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Upcoming Escalante Canyon Workshop - April 2023 - Part 3

Updated: Jan 5, 2023

Beautiful Wolverine Canyon will be our photographic subject for our last day in the canyons. It will also be our exit route. For a more complete description and to enroll, click here.



SOLUTION CAVITIES IN WOLVERINE. Wolverine Canyon is lovely might even be described as a "holey" place—at least along this stretch of wall near its junction with Horse Canyon. Photo: © Donald J. Rommes



Wolverine Canyon ends when it meets Horse Canyon, about a mile and a half up canyon from our camp. It is easily reached by walking and—together with Horse—can be a good option for one of our day hikes.



STREAKS LIKE ICICLES. Clays wash off a canyon ledge onto a wall with a coating of desert varnish. Photo: © Donald J. Rommes



Horse Canyon is quite wide where Wolverine joins it and the entrance to Wolverine is not obvious. The lowest part of the canyon is tortuous. The walls have been eroded into interesting forms by water. One long stretch of canyon wall is pock-marked by holes—some of which are connected by little passageways behind the rock façade.



MELTING WINGATE SANDSTONE. In one bend of lower Wolverine, striped Wingate sandstone appears to be "melting." Photo: © Donald J. Rommes



Wolverine Canyon is in Wingate sandstone in its lower end and, like Little Death Hollow, will be in the Chinle formation in its upper stretches. There are no significant obstacles to a hiker in Wolverine, but there is a short stretch of narrows. The Wingate is colorful, with frequent dense streaks of desert varnish. Eventually, the wash cuts into the Chinle formation. The clays of the Chinle are in various pastel colors and are home to large pieces of petrified wood.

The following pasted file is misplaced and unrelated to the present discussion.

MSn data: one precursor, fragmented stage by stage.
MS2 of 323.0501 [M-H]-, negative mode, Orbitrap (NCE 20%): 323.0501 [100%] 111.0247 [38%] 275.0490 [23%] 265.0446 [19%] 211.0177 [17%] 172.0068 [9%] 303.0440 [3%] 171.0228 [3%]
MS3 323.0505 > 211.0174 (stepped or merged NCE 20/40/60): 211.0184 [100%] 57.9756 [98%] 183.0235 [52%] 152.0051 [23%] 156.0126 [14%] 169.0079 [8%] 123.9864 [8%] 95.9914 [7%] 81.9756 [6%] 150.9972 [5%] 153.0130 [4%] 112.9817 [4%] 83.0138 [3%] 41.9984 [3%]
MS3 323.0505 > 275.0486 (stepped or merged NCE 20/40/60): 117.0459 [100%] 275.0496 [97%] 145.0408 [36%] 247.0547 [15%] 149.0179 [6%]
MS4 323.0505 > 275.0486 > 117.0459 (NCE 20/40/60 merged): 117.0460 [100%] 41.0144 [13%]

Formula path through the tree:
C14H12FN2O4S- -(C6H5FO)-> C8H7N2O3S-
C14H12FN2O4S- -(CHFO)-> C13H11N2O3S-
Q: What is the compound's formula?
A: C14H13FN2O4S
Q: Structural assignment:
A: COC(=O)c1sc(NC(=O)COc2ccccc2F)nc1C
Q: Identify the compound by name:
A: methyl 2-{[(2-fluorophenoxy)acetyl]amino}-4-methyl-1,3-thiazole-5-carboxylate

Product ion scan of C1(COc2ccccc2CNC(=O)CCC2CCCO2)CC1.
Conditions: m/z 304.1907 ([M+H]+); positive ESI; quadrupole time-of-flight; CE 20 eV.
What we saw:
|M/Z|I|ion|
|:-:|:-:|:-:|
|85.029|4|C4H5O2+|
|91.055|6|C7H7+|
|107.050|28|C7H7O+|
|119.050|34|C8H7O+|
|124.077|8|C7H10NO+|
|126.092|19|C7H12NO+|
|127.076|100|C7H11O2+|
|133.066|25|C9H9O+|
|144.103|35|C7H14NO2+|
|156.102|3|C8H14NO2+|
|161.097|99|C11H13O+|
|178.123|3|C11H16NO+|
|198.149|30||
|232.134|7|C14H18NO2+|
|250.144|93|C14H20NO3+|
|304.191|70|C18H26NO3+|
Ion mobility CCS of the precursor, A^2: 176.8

WOLVERINE NARROWS. In a narrow section of Wolverine, looking up at a wall coated with desert varnish. Photo: © Donald J. Rommes



At the end of the day, we arrive at the cars that will transport us back to Boulder where we will take a well-deserved hot shower. That evening, we will meet for dinner. The following day (our last) we gather for what many people consider to be the most rewarding part of the workshop—a review of everyone's photography.


One by one, each workshop participant presents their photography to the group. After a brief presentation, an "idea session" follows. Led by the instructors everyone tries to provide constructive feedback to the photographer. This presentation/feedback exercise continues until everyone who wants feedback on their photography has a chance to do so.


After the reviews, everyone tends to scatter. Most will immediately head back home, but a few may linger another couple of days to visit other parts of the monument.


But that's not necessarily the end of the relationship. Bruce and I remain available (essentially forever) for discussions about Art, constructive critiques on future photographs, or to just chat. Many groups have remained friends and have kept up an email dialogue for years after the workshop.



PETRIFIED TREE TRUNKS, Two-hundred-million-year-old tree trunks are finally being exhumed by erosion in upper Wolverine Canyon. Photo: © Donald J. Rommes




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